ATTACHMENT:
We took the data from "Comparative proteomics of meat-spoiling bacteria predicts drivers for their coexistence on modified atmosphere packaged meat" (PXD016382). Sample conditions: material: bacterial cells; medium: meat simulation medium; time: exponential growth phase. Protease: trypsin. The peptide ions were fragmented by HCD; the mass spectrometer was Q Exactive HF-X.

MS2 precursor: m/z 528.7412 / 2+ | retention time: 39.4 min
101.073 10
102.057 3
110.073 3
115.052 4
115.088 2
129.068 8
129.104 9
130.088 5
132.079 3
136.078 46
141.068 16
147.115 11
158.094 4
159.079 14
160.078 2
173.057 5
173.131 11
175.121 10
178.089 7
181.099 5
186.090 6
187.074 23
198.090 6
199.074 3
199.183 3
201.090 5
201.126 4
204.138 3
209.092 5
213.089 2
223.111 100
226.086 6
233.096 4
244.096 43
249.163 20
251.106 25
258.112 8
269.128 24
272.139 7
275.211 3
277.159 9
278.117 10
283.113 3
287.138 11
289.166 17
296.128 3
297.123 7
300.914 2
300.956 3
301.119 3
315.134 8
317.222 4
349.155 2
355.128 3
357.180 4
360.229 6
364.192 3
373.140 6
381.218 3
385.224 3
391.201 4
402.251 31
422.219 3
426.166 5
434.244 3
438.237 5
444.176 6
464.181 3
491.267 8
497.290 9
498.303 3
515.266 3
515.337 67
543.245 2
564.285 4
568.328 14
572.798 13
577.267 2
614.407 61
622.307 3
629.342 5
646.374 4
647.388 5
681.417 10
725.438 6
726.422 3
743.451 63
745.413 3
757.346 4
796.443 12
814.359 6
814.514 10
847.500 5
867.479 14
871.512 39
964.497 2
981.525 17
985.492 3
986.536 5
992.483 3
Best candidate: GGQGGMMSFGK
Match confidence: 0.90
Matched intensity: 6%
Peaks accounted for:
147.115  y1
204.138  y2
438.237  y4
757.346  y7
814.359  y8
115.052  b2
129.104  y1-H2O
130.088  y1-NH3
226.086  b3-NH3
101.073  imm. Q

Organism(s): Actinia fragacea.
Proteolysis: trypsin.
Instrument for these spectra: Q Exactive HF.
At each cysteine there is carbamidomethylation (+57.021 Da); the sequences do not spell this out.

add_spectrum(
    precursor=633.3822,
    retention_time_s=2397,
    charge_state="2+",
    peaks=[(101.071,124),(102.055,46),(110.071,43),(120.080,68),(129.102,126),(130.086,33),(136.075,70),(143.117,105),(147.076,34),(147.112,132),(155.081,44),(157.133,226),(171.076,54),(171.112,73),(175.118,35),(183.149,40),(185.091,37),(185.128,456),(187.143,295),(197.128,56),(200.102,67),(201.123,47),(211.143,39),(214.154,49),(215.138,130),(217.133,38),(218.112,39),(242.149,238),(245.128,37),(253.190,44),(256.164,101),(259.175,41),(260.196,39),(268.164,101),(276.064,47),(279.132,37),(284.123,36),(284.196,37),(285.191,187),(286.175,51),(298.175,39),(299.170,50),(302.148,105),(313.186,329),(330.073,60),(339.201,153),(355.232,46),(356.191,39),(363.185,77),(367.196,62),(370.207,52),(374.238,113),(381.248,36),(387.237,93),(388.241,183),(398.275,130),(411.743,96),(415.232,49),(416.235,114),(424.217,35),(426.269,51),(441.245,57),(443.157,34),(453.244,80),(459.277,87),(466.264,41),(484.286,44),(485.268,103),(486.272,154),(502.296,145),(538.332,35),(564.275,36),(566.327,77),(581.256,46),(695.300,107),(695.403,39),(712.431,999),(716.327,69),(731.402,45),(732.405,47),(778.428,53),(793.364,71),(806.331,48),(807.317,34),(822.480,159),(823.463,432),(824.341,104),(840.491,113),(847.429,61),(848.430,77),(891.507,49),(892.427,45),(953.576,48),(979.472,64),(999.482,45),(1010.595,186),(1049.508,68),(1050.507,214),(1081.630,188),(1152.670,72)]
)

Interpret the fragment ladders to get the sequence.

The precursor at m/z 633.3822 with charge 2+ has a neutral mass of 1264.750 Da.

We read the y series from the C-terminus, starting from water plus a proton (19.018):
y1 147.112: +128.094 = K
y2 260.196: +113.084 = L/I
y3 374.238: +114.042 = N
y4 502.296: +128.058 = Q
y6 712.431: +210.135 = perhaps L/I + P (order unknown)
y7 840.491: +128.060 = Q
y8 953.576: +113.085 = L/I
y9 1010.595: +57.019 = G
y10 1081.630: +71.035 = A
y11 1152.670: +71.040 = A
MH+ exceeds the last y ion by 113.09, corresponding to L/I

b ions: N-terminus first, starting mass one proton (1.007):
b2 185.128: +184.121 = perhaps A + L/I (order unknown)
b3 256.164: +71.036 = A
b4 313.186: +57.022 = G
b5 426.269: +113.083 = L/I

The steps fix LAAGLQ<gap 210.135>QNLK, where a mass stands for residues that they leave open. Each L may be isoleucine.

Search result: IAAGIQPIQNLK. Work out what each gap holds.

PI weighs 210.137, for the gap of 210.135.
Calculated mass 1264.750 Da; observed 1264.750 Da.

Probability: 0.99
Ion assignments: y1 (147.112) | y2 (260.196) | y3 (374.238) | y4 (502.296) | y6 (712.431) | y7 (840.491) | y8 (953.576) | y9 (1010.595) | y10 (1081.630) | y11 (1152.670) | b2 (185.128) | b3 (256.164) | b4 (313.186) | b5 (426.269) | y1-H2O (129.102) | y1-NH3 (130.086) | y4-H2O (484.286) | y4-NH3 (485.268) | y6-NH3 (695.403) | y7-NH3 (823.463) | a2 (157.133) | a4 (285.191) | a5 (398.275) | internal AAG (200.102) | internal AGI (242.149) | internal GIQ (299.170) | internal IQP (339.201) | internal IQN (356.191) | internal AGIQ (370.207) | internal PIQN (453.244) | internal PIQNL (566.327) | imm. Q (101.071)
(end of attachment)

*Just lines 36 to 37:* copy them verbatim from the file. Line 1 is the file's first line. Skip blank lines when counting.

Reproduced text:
244.096 43
249.163 20